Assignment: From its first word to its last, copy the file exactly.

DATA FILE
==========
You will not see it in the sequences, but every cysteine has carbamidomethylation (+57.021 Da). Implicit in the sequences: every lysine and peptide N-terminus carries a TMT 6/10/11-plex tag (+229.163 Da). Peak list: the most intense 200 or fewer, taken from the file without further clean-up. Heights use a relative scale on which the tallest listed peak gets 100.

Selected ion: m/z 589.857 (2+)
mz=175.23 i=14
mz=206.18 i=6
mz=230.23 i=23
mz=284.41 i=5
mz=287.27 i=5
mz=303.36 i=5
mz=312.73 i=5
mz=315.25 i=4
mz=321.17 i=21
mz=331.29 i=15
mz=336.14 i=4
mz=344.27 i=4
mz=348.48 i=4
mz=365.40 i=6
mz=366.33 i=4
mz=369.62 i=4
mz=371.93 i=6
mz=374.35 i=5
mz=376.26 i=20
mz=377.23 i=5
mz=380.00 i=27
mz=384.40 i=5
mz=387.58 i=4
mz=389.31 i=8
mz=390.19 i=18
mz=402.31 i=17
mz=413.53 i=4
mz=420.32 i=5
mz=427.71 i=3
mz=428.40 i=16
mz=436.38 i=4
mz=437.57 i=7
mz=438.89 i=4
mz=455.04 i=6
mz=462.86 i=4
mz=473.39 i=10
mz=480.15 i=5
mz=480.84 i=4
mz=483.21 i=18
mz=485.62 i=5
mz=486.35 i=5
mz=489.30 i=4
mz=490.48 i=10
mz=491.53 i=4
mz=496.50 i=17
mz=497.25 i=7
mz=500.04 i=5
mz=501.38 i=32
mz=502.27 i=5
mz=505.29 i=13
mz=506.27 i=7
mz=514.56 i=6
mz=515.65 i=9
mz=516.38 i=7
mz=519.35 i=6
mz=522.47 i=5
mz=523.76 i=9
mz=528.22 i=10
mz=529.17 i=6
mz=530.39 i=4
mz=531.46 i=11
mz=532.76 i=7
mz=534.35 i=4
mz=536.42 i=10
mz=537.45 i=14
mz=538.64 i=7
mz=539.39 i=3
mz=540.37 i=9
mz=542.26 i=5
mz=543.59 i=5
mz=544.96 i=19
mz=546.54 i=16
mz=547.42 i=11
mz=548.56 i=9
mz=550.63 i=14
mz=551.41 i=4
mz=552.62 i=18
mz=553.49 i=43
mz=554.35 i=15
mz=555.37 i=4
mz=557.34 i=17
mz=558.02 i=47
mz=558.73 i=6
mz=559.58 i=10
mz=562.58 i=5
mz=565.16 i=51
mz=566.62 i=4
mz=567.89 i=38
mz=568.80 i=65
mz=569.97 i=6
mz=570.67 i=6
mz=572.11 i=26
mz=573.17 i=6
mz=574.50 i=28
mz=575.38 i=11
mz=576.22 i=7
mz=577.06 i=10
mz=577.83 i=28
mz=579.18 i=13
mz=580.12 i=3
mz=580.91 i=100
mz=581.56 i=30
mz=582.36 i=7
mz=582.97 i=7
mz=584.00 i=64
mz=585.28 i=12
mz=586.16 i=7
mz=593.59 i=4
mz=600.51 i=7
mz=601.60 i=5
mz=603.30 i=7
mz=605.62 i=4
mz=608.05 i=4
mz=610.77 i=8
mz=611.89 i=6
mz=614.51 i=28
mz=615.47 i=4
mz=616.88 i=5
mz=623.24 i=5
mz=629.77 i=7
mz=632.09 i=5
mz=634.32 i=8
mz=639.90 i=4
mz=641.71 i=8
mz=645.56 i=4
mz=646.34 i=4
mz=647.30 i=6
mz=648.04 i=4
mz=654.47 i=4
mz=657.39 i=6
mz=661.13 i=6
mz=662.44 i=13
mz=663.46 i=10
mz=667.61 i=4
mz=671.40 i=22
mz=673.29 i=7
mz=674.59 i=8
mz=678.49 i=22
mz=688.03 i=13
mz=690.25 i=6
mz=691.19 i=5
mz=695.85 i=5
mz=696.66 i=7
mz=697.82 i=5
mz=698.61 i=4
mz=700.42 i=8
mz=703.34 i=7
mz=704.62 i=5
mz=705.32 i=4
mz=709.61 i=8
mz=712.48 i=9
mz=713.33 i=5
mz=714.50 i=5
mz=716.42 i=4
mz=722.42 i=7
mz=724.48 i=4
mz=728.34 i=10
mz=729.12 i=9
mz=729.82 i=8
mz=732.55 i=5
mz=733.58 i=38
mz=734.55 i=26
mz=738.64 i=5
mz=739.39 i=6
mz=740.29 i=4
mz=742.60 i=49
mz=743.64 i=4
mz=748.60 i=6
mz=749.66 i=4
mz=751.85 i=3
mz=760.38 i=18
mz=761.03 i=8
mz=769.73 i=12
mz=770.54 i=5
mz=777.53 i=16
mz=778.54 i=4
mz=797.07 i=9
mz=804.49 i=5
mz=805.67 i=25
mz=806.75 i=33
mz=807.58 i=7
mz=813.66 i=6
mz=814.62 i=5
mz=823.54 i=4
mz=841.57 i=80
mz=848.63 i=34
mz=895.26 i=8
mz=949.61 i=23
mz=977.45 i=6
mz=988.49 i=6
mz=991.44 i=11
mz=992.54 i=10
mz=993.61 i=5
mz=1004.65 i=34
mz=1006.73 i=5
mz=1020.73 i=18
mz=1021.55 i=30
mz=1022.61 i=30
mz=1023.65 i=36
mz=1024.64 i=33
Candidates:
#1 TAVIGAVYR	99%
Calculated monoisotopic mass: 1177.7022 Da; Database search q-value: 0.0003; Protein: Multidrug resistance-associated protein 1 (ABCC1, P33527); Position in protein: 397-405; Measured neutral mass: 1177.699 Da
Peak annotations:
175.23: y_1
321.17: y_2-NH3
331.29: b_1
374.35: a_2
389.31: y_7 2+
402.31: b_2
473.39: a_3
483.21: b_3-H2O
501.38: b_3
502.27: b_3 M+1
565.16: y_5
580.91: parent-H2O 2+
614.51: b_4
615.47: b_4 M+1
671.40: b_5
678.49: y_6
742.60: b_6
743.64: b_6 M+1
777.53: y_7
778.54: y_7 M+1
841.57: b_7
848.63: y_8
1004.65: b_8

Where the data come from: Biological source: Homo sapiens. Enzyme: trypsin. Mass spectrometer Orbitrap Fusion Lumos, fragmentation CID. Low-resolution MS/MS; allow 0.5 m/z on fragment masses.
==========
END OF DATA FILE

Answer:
You will not see it in the sequences, but every cysteine has carbamidomethylation (+57.021 Da). Implicit in the sequences: every lysine and peptide N-terminus carries a TMT 6/10/11-plex tag (+229.163 Da). Peak list: the most intense 200 or fewer, taken from the file without further clean-up. Heights use a relative scale on which the tallest listed peak gets 100.

Selected ion: m/z 589.857 (2+)
mz=175.23 i=14
mz=206.18 i=6
mz=230.23 i=23
mz=284.41 i=5
mz=287.27 i=5
mz=303.36 i=5
mz=312.73 i=5
mz=315.25 i=4
mz=321.17 i=21
mz=331.29 i=15
mz=336.14 i=4
mz=344.27 i=4
mz=348.48 i=4
mz=365.40 i=6
mz=366.33 i=4
mz=369.62 i=4
mz=371.93 i=6
mz=374.35 i=5
mz=376.26 i=20
mz=377.23 i=5
mz=380.00 i=27
mz=384.40 i=5
mz=387.58 i=4
mz=389.31 i=8
mz=390.19 i=18
mz=402.31 i=17
mz=413.53 i=4
mz=420.32 i=5
mz=427.71 i=3
mz=428.40 i=16
mz=436.38 i=4
mz=437.57 i=7
mz=438.89 i=4
mz=455.04 i=6
mz=462.86 i=4
mz=473.39 i=10
mz=480.15 i=5
mz=480.84 i=4
mz=483.21 i=18
mz=485.62 i=5
mz=486.35 i=5
mz=489.30 i=4
mz=490.48 i=10
mz=491.53 i=4
mz=496.50 i=17
mz=497.25 i=7
mz=500.04 i=5
mz=501.38 i=32
mz=502.27 i=5
mz=505.29 i=13
mz=506.27 i=7
mz=514.56 i=6
mz=515.65 i=9
mz=516.38 i=7
mz=519.35 i=6
mz=522.47 i=5
mz=523.76 i=9
mz=528.22 i=10
mz=529.17 i=6
mz=530.39 i=4
mz=531.46 i=11
mz=532.76 i=7
mz=534.35 i=4
mz=536.42 i=10
mz=537.45 i=14
mz=538.64 i=7
mz=539.39 i=3
mz=540.37 i=9
mz=542.26 i=5
mz=543.59 i=5
mz=544.96 i=19
mz=546.54 i=16
mz=547.42 i=11
mz=548.56 i=9
mz=550.63 i=14
mz=551.41 i=4
mz=552.62 i=18
mz=553.49 i=43
mz=554.35 i=15
mz=555.37 i=4
mz=557.34 i=17
mz=558.02 i=47
mz=558.73 i=6
mz=559.58 i=10
mz=562.58 i=5
mz=565.16 i=51
mz=566.62 i=4
mz=567.89 i=38
mz=568.80 i=65
mz=569.97 i=6
mz=570.67 i=6
mz=572.11 i=26
mz=573.17 i=6
mz=574.50 i=28
mz=575.38 i=11
mz=576.22 i=7
mz=577.06 i=10
mz=577.83 i=28
mz=579.18 i=13
mz=580.12 i=3
mz=580.91 i=100
mz=581.56 i=30
mz=582.36 i=7
mz=582.97 i=7
mz=584.00 i=64
mz=585.28 i=12
mz=586.16 i=7
mz=593.59 i=4
mz=600.51 i=7
mz=601.60 i=5
mz=603.30 i=7
mz=605.62 i=4
mz=608.05 i=4
mz=610.77 i=8
mz=611.89 i=6
mz=614.51 i=28
mz=615.47 i=4
mz=616.88 i=5
mz=623.24 i=5
mz=629.77 i=7
mz=632.09 i=5
mz=634.32 i=8
mz=639.90 i=4
mz=641.71 i=8
mz=645.56 i=4
mz=646.34 i=4
mz=647.30 i=6
mz=648.04 i=4
mz=654.47 i=4
mz=657.39 i=6
mz=661.13 i=6
mz=662.44 i=13
mz=663.46 i=10
mz=667.61 i=4
mz=671.40 i=22
mz=673.29 i=7
mz=674.59 i=8
mz=678.49 i=22
mz=688.03 i=13
mz=690.25 i=6
mz=691.19 i=5
mz=695.85 i=5
mz=696.66 i=7
mz=697.82 i=5
mz=698.61 i=4
mz=700.42 i=8
mz=703.34 i=7
mz=704.62 i=5
mz=705.32 i=4
mz=709.61 i=8
mz=712.48 i=9
mz=713.33 i=5
mz=714.50 i=5
mz=716.42 i=4
mz=722.42 i=7
mz=724.48 i=4
mz=728.34 i=10
mz=729.12 i=9
mz=729.82 i=8
mz=732.55 i=5
mz=733.58 i=38
mz=734.55 i=26
mz=738.64 i=5
mz=739.39 i=6
mz=740.29 i=4
mz=742.60 i=49
mz=743.64 i=4
mz=748.60 i=6
mz=749.66 i=4
mz=751.85 i=3
mz=760.38 i=18
mz=761.03 i=8
mz=769.73 i=12
mz=770.54 i=5
mz=777.53 i=16
mz=778.54 i=4
mz=797.07 i=9
mz=804.49 i=5
mz=805.67 i=25
mz=806.75 i=33
mz=807.58 i=7
mz=813.66 i=6
mz=814.62 i=5
mz=823.54 i=4
mz=841.57 i=80
mz=848.63 i=34
mz=895.26 i=8
mz=949.61 i=23
mz=977.45 i=6
mz=988.49 i=6
mz=991.44 i=11
mz=992.54 i=10
mz=993.61 i=5
mz=1004.65 i=34
mz=1006.73 i=5
mz=1020.73 i=18
mz=1021.55 i=30
mz=1022.61 i=30
mz=1023.65 i=36
mz=1024.64 i=33
Candidates:
#1 TAVIGAVYR	99%
Calculated monoisotopic mass: 1177.7022 Da; Database search q-value: 0.0003; Protein: Multidrug resistance-associated protein 1 (ABCC1, P33527); Position in protein: 397-405; Measured neutral mass: 1177.699 Da
Peak annotations:
175.23: y_1
321.17: y_2-NH3
331.29: b_1
374.35: a_2
389.31: y_7 2+
402.31: b_2
473.39: a_3
483.21: b_3-H2O
501.38: b_3
502.27: b_3 M+1
565.16: y_5
580.91: parent-H2O 2+
614.51: b_4
615.47: b_4 M+1
671.40: b_5
678.49: y_6
742.60: b_6
743.64: b_6 M+1
777.53: y_7
778.54: y_7 M+1
841.57: b_7
848.63: y_8
1004.65: b_8

Where the data come from: Biological source: Homo sapiens. Enzyme: trypsin. Mass spectrometer Orbitrap Fusion Lumos, fragmentation CID. Low-resolution MS/MS; allow 0.5 m/z on fragment masses.